Originating in the Mediterranean countries and now a North American staple for many. While most cauliflower varieties are bred for cooler climates (spring/fall sowing) some of the newer hybrid types can also perform very well under a little more heat stress from late spring/early summer.
Cauliflower prefers a well-drained, fertile soil rich in organic matter and regular irrigation throughout the season. Weather stresses can influence the head formation of cauliflower more than most other crops. Fertilize lightly, frequently and never let the plants lack for water. Seed can be sown directly in the garden in late spring. Slow, steady growth from early sowing is the ideal condition.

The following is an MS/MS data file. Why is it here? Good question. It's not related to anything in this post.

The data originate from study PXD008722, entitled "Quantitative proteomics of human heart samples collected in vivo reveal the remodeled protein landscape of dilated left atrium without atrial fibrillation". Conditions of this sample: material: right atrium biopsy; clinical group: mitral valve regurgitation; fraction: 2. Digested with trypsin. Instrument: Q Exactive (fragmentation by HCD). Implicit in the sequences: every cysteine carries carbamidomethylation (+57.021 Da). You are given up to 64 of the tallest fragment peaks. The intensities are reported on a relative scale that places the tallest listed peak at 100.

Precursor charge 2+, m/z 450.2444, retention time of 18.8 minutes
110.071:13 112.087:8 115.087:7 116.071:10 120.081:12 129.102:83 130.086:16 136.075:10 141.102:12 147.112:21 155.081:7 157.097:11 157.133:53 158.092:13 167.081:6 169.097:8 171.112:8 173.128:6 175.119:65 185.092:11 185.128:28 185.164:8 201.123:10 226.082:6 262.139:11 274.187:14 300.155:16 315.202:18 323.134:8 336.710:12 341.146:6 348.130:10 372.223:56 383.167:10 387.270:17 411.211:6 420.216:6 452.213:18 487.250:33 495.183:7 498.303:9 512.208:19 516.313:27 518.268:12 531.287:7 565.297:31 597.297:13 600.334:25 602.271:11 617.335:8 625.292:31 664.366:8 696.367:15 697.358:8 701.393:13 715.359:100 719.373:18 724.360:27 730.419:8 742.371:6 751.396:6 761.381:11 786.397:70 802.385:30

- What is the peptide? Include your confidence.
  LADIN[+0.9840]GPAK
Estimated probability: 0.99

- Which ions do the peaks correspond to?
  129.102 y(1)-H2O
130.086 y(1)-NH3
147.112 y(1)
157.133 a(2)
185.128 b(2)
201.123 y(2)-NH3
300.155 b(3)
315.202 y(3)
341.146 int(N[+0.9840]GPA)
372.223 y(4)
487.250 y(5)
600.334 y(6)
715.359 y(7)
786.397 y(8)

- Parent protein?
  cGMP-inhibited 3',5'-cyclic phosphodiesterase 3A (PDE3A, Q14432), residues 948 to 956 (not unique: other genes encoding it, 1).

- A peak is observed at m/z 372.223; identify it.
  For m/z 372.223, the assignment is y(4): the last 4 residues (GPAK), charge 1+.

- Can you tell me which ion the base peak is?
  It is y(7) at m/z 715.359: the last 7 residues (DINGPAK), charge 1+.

How to Grow: For early crops start seed 5-6 weeks early indoors before transplanting in late April/early May to the garden after danger of frost has passed in your area. Space plants 45 cm (18”) apart in rows 76 cm (30”) apart. Successive sowings over several weeks can improve your chances of a bumper crop. Late crops can be sown directly outdoors mid-May. When the heads start to form and are about the size of a tennis ball, gather the outer leaves and tie them over them plant to prevent colouring by sunlight and provide proper blanching.
Harvesting: When plants have reached the desired size and before curds become loose, cut the entire head with a sharp knife.